The next spot on the walking tour is a visit to the Fort Lincoln cemetery on Bladensburg Road (Alt US 1). Much of the walk to the cemetery is along a busy street filled with fast food places restaurants, gas stations, beauty parlors, and other nondescript businesses.


Fort Lincoln is your typical cemetery that has the usual gravestones and markers with the occasional grave that stands out from the rest due to the unusual design of the headstone.




I even came across a gravestone that’s written entirely in either Japanese or Chinese.


At the far end of the cemetery is a marker that denotes the area where the Bladensburg Dueling Grounds were once located. Back then politicians and other luminaries who got into disputes would settle it in a duel complete with pistols. Of course people died as a result. When Washington, DC outlawed this practice, people simply went across the border into Maryland and did their dueling in Bladensburg. Dueling went on until the start of the Civil War and it hasn’t been revived since. (Although I have a bit of a fiendish fantasy of wanting to see Donald Trump get shot and killed in a duel consisting of him against a gang of all those whom he has insulted in recent months like Mexicans, Megyn Kelly of Fox News, Jeb Bush, John McCain, and many more. LOL!)


In a way it seems fitting that a portion of the former Dueling Grounds is now part of a cemetery. Looking at the peaceful landscape, it doesn’t seem possible that people used to actually hold duels there.





Part of the Dueling Grounds also lay beyond the fence of the cemetery. This area basically consists of a small patch of green grass with a park bench that one can sit on watching the cars go whizzing by on Bladensburg Road (Alt US 1). This tiny park has been mentioned on Roadside America and there’s a very informative article on the Landmarks blog that not only documents the most notorious duel that occurred there—one that was between Commodores James Barron and Stephen Decatur. Both men were injured but Commodore Stephen Decatur would later die of his injuries. That blog even managed to do enough sleuthing to figure out the exact spot where Commodore Decatur fell—where a suburban home now stands right behind the current location of an IHOP. According to this web page, the Bladensburg Dueling Grounds are supposed to be haunted but I didn’t see any ghosts or anything supernatural during my visit there.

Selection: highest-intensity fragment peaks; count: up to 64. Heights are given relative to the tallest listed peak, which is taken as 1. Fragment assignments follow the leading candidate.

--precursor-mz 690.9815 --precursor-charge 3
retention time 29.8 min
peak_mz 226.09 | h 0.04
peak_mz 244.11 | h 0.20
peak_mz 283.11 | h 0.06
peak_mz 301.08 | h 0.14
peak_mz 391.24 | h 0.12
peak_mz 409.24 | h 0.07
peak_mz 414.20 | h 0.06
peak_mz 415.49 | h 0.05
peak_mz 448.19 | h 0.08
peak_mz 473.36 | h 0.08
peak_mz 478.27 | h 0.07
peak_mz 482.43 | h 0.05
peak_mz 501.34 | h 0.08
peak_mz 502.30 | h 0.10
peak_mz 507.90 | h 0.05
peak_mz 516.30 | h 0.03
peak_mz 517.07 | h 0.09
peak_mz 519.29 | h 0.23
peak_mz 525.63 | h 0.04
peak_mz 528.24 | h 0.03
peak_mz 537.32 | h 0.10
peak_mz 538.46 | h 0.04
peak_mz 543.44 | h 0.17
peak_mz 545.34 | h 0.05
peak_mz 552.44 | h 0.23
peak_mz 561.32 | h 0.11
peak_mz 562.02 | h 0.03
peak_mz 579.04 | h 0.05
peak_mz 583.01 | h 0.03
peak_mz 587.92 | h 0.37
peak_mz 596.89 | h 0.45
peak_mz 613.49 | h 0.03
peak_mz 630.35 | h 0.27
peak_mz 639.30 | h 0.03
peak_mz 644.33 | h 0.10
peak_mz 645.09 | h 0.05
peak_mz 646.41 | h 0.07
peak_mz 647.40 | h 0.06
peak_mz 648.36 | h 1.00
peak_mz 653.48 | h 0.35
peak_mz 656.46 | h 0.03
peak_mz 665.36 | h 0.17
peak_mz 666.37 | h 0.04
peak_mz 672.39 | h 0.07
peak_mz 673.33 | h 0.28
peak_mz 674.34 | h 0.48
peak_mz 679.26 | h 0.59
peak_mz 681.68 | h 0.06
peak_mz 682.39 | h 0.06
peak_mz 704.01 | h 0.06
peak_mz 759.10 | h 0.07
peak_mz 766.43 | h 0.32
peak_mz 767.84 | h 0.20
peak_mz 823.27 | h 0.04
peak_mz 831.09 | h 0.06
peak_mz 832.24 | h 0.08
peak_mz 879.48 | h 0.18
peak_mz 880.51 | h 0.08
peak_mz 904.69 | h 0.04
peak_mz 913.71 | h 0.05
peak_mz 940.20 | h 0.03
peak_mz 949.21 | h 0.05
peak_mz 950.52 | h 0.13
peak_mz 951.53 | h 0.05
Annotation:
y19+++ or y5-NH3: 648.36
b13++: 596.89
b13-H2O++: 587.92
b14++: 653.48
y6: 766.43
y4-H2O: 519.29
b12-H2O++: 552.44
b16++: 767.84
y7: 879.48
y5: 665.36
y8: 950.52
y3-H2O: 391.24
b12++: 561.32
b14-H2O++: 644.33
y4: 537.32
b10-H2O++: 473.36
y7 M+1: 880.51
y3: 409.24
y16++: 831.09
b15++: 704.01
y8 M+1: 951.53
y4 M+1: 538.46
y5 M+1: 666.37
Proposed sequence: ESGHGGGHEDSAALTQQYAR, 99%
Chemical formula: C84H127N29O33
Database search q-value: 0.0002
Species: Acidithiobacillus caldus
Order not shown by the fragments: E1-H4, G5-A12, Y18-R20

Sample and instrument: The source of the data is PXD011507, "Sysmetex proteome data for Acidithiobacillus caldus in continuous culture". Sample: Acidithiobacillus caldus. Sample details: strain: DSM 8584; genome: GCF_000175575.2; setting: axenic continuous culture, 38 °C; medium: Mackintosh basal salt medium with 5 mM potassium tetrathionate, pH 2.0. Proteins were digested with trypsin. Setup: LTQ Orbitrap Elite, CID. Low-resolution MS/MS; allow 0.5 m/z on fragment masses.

Much of the walk along the historic walking trail isn’t really that memorable given the amount of fast food outlets and chain retailers (such as CVS) located there. The next two photos say it all about the weird juxtaposition between the historical markers describing a major moment in the Battle of Bladensburg next to a place like Burger King.



The walk was mostly okay with one exception. I was walking back towards the Bladensburg Waterfront Park on Alt US 1 when a pickup truck slowed down besides me and there was a strange guy offering me a ride. I turned him down. He drove into a nearby parking lot, drove a few yards behind me, the go back out on Alt US 1, drove slowly past me then drove into a nearby parking lot one again. I had this weird feeling that he was casing me or something. I didn’t want to risk being a victim so I looked on my smartphone and saw that a portion of the park jutted along this neighborhood that was a few feet away. So I turned down 41st Avenue and walked down until I reached Lawrence Street. To my dismay I saw that the park boundary was this tall steep hill and I knew that it would be too steep for me to attempt it. (Unfortunately I left my hiking stick at home that day. I would’ve been more comfortable with rising the walk up that hill had I brought it with me.) But then I saw a clear path lined with stones.


Walking up that stone hill looked kind of iffy. Then I saw a guy (who looked like he was in his 20’s) walk up that stone hill with no problems. He walked completely upright. I thought maybe it was worth the risk. So I started to walk up. The first few steps were okay until I reached the halfway point. Then I found that I needed to use both my hands as well as my feet to climb up the rest of that hill. I made it to the top on my hands and knees. I had to rely on the kindness of strangers to help me back up because I needed something to grab on to because I was so worn out from all that walking.


Okay, I’ll admit that I was proud of myself for being able to climb up that rocky steep hill despite my hip replacement. But, having done that, it’s not something I want to do again. The only thing that was worse than taking that shortcut clip up the steep hill was the one time when I went to Great Falls Park on the Maryland side and I foolishly decided to take the Billy Goat Trail because I heard that people who use that trail would be treated to spectacular views of the Potomac River. Yes, the views were spectacular but I had to struggle to climb on rocks that I wasn’t used to climbing. That day I was straining muscles that I didn’t even know I had. I had to spend the following day recuperating from that one.

I was pretty stiff and sore from doing that long Star-Spangled walk (which my pedometer read at being close to nine miles). While I liked the Bladensburg Waterfront Park (and I’d probably spend more time there taking the various nature trails) and the trail in Cottage City, the second half of the walk was along a busy street full of chain stores and fast food restaurants and it just wasn’t that interesting. If it weren’t for the Bladensburg Dueling Grounds, Fort Lincoln would be a typical cemetery. (There weren’t any notable people buried there.) Basically part of that walking tour was a hit while the rest was a miss.